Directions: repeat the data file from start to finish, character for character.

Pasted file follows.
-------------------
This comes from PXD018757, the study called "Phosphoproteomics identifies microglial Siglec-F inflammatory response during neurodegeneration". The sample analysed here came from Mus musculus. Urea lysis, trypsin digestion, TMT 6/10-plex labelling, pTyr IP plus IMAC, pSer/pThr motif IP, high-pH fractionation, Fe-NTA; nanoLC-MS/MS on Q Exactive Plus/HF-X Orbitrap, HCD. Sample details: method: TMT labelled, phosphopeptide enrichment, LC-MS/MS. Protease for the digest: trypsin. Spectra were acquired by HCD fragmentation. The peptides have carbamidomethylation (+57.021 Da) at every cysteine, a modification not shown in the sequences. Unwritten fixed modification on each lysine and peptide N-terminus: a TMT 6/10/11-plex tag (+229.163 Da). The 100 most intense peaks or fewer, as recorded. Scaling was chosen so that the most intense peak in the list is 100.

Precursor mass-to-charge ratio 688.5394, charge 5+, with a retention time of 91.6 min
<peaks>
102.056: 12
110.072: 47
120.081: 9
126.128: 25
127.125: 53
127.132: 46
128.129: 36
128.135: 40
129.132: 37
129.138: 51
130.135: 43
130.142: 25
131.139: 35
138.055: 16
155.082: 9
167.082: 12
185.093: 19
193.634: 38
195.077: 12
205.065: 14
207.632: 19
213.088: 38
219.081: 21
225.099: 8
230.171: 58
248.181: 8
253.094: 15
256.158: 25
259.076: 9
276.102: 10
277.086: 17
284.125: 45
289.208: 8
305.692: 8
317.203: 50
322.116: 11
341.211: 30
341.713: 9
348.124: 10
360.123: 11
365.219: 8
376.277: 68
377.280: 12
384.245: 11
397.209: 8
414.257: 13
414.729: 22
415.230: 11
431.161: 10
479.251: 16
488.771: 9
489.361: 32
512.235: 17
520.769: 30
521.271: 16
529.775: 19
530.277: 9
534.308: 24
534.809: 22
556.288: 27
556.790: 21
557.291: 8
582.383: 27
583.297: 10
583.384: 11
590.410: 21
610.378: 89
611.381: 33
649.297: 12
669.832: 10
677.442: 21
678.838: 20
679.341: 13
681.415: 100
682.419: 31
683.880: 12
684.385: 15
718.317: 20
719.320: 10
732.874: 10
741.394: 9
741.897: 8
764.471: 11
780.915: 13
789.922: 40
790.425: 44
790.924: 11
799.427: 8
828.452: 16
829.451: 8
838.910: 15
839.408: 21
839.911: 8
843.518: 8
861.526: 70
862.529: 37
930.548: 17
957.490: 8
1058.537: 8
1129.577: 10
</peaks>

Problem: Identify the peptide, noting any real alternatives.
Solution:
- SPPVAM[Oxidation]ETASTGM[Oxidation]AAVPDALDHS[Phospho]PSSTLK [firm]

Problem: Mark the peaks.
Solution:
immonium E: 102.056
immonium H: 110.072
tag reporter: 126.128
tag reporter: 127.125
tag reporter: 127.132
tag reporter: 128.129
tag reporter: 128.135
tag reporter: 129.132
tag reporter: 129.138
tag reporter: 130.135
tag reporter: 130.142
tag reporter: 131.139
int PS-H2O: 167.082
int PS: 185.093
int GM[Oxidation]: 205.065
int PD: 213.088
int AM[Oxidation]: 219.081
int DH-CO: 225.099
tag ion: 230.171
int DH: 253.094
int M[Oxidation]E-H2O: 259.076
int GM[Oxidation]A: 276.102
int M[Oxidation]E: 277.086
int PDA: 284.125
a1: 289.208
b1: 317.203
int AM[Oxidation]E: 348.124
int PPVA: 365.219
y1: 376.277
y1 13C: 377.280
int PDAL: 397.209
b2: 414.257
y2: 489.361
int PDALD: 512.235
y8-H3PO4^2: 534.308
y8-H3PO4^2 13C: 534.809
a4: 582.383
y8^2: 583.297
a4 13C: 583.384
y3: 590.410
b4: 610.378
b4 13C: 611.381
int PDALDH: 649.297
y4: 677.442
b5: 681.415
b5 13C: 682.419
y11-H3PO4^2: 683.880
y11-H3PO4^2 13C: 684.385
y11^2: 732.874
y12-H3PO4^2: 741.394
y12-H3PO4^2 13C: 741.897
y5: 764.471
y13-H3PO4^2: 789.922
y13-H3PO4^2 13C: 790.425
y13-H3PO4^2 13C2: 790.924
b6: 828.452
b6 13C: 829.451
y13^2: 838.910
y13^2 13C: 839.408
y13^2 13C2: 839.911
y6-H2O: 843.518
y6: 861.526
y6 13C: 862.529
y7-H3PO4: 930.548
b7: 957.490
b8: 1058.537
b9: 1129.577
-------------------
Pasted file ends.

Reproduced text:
This comes from PXD018757, the study called "Phosphoproteomics identifies microglial Siglec-F inflammatory response during neurodegeneration". The sample analysed here came from Mus musculus. Urea lysis, trypsin digestion, TMT 6/10-plex labelling, pTyr IP plus IMAC, pSer/pThr motif IP, high-pH fractionation, Fe-NTA; nanoLC-MS/MS on Q Exactive Plus/HF-X Orbitrap, HCD. Sample details: method: TMT labelled, phosphopeptide enrichment, LC-MS/MS. Protease for the digest: trypsin. Spectra were acquired by HCD fragmentation. The peptides have carbamidomethylation (+57.021 Da) at every cysteine, a modification not shown in the sequences. Unwritten fixed modification on each lysine and peptide N-terminus: a TMT 6/10/11-plex tag (+229.163 Da). The 100 most intense peaks or fewer, as recorded. Scaling was chosen so that the most intense peak in the list is 100.

Precursor mass-to-charge ratio 688.5394, charge 5+, with a retention time of 91.6 min
<peaks>
102.056: 12
110.072: 47
120.081: 9
126.128: 25
127.125: 53
127.132: 46
128.129: 36
128.135: 40
129.132: 37
129.138: 51
130.135: 43
130.142: 25
131.139: 35
138.055: 16
155.082: 9
167.082: 12
185.093: 19
193.634: 38
195.077: 12
205.065: 14
207.632: 19
213.088: 38
219.081: 21
225.099: 8
230.171: 58
248.181: 8
253.094: 15
256.158: 25
259.076: 9
276.102: 10
277.086: 17
284.125: 45
289.208: 8
305.692: 8
317.203: 50
322.116: 11
341.211: 30
341.713: 9
348.124: 10
360.123: 11
365.219: 8
376.277: 68
377.280: 12
384.245: 11
397.209: 8
414.257: 13
414.729: 22
415.230: 11
431.161: 10
479.251: 16
488.771: 9
489.361: 32
512.235: 17
520.769: 30
521.271: 16
529.775: 19
530.277: 9
534.308: 24
534.809: 22
556.288: 27
556.790: 21
557.291: 8
582.383: 27
583.297: 10
583.384: 11
590.410: 21
610.378: 89
611.381: 33
649.297: 12
669.832: 10
677.442: 21
678.838: 20
679.341: 13
681.415: 100
682.419: 31
683.880: 12
684.385: 15
718.317: 20
719.320: 10
732.874: 10
741.394: 9
741.897: 8
764.471: 11
780.915: 13
789.922: 40
790.425: 44
790.924: 11
799.427: 8
828.452: 16
829.451: 8
838.910: 15
839.408: 21
839.911: 8
843.518: 8
861.526: 70
862.529: 37
930.548: 17
957.490: 8
1058.537: 8
1129.577: 10
</peaks>

Problem: Identify the peptide, noting any real alternatives.
Solution:
- SPPVAM[Oxidation]ETASTGM[Oxidation]AAVPDALDHS[Phospho]PSSTLK [firm]

Problem: Mark the peaks.
Solution:
immonium E: 102.056
immonium H: 110.072
tag reporter: 126.128
tag reporter: 127.125
tag reporter: 127.132
tag reporter: 128.129
tag reporter: 128.135
tag reporter: 129.132
tag reporter: 129.138
tag reporter: 130.135
tag reporter: 130.142
tag reporter: 131.139
int PS-H2O: 167.082
int PS: 185.093
int GM[Oxidation]: 205.065
int PD: 213.088
int AM[Oxidation]: 219.081
int DH-CO: 225.099
tag ion: 230.171
int DH: 253.094
int M[Oxidation]E-H2O: 259.076
int GM[Oxidation]A: 276.102
int M[Oxidation]E: 277.086
int PDA: 284.125
a1: 289.208
b1: 317.203
int AM[Oxidation]E: 348.124
int PPVA: 365.219
y1: 376.277
y1 13C: 377.280
int PDAL: 397.209
b2: 414.257
y2: 489.361
int PDALD: 512.235
y8-H3PO4^2: 534.308
y8-H3PO4^2 13C: 534.809
a4: 582.383
y8^2: 583.297
a4 13C: 583.384
y3: 590.410
b4: 610.378
b4 13C: 611.381
int PDALDH: 649.297
y4: 677.442
b5: 681.415
b5 13C: 682.419
y11-H3PO4^2: 683.880
y11-H3PO4^2 13C: 684.385
y11^2: 732.874
y12-H3PO4^2: 741.394
y12-H3PO4^2 13C: 741.897
y5: 764.471
y13-H3PO4^2: 789.922
y13-H3PO4^2 13C: 790.425
y13-H3PO4^2 13C2: 790.924
b6: 828.452
b6 13C: 829.451
y13^2: 838.910
y13^2 13C: 839.408
y13^2 13C2: 839.911
y6-H2O: 843.518
y6: 861.526
y6 13C: 862.529
y7-H3PO4: 930.548
b7: 957.490
b8: 1058.537
b9: 1129.577